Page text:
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Friday, November 16, 2012

This Story Reminds Me: It's Time to Polish the London Silver

Posted by on Fri, Nov 16, 2012 at 10:21 AM

If my rightwing asshole boss had urged customers to stiff or undertip the wait staff at any restaurant where I ever worked...

While some business owners threaten to cut workers' hours to avoid paying for their health care, a West Palm Beach, Fla., restaurant owner is going even further. John Metz said he will add a 5 percent surcharge to customers' bills to offset what he said are the increased costs of Obamacare, along with reducing his employees' hours. “If I leave the prices the same, but say on the menu that there is a 5 percent surcharge for Obamacare, customers have two choices. They can either pay it and tip 15 or 20 percent, or if they really feel so inclined, they can reduce the amount of tip they give to the server, who is the primary beneficiary of Obamacare,” Metz told The Huffington Post.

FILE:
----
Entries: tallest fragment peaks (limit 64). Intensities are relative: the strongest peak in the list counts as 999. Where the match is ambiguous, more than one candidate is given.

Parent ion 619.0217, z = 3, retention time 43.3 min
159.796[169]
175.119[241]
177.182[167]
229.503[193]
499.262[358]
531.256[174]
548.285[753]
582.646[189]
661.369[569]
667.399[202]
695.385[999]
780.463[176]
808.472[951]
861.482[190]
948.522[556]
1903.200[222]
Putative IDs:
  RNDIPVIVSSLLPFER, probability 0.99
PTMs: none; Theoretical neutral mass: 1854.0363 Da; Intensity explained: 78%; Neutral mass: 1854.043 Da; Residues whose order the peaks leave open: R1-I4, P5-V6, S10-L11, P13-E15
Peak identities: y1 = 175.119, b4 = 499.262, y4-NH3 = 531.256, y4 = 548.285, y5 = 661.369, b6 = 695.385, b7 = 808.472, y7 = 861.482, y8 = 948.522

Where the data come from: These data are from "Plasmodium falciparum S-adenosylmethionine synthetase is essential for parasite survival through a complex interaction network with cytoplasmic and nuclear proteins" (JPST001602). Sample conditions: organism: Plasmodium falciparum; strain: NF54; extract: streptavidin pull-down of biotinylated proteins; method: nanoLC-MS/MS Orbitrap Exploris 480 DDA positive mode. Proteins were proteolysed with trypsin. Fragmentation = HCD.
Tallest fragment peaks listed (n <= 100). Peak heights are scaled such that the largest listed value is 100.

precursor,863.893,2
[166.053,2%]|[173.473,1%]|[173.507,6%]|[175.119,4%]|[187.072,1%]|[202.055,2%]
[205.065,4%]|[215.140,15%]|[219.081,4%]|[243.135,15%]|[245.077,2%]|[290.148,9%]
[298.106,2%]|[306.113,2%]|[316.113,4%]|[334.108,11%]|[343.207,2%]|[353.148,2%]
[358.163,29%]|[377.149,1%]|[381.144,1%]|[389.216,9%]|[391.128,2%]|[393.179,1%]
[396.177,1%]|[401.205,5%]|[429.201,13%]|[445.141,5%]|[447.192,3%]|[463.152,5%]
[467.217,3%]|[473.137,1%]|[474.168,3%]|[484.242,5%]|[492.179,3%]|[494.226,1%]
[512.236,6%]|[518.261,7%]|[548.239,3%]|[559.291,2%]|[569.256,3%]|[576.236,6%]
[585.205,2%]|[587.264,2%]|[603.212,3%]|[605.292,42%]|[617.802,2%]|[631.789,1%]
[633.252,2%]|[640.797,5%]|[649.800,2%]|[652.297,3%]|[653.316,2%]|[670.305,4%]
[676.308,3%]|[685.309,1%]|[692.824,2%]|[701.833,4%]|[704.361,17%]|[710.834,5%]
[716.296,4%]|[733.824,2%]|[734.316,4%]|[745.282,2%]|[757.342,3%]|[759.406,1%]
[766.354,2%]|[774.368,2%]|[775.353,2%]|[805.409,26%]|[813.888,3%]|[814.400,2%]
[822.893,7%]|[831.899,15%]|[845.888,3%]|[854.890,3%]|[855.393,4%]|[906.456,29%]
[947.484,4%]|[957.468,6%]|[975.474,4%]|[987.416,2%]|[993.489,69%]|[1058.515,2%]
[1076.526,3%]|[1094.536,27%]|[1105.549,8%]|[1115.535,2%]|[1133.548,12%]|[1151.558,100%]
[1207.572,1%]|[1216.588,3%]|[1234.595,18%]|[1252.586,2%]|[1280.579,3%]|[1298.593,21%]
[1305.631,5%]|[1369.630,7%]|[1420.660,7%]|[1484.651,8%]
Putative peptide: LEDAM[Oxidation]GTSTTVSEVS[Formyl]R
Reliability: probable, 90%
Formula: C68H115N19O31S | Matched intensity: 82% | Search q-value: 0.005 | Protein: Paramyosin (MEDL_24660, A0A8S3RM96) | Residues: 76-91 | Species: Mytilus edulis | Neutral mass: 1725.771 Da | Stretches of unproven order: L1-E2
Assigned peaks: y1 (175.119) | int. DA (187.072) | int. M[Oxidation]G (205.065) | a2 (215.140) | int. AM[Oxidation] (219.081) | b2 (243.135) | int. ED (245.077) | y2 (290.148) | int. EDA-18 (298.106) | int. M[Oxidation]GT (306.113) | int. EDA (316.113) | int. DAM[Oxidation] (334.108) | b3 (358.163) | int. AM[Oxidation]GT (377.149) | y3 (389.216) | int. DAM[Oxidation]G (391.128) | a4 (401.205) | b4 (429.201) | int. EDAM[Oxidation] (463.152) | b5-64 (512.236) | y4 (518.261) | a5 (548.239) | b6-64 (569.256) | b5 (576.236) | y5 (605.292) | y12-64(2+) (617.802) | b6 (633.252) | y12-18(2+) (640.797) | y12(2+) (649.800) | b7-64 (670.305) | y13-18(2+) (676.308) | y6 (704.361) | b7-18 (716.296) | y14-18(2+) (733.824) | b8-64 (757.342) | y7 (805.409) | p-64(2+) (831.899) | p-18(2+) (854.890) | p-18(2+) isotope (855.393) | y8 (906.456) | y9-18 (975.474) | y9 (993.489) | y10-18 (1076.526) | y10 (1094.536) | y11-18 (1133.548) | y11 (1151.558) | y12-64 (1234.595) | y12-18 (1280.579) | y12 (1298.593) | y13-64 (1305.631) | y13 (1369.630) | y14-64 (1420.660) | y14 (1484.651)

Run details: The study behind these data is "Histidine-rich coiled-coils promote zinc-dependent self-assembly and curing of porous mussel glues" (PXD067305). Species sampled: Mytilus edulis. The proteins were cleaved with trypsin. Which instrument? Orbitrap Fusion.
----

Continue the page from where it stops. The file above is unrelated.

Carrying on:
...eating in his own restaurant would've been the least of his worries.

While servers might seemingly have little power compared to muckety-mucks in the food service industry, they are frequently in control of the actual food, at least for brief periods of time. I used to be a server back in the day. I’m not proud of it, but I confess I horked a loogie on a plate or two. Always under extreme provocation, mind you. I had server friends who did even worse.... I’m not saying this is right or proper. It’s just the way it is. The “powerless” find ways to strike back. I don’t know whether or not Metz eats at his own restaurants, but he might get more than Moons over his Hammy next time he’s at Denny’s.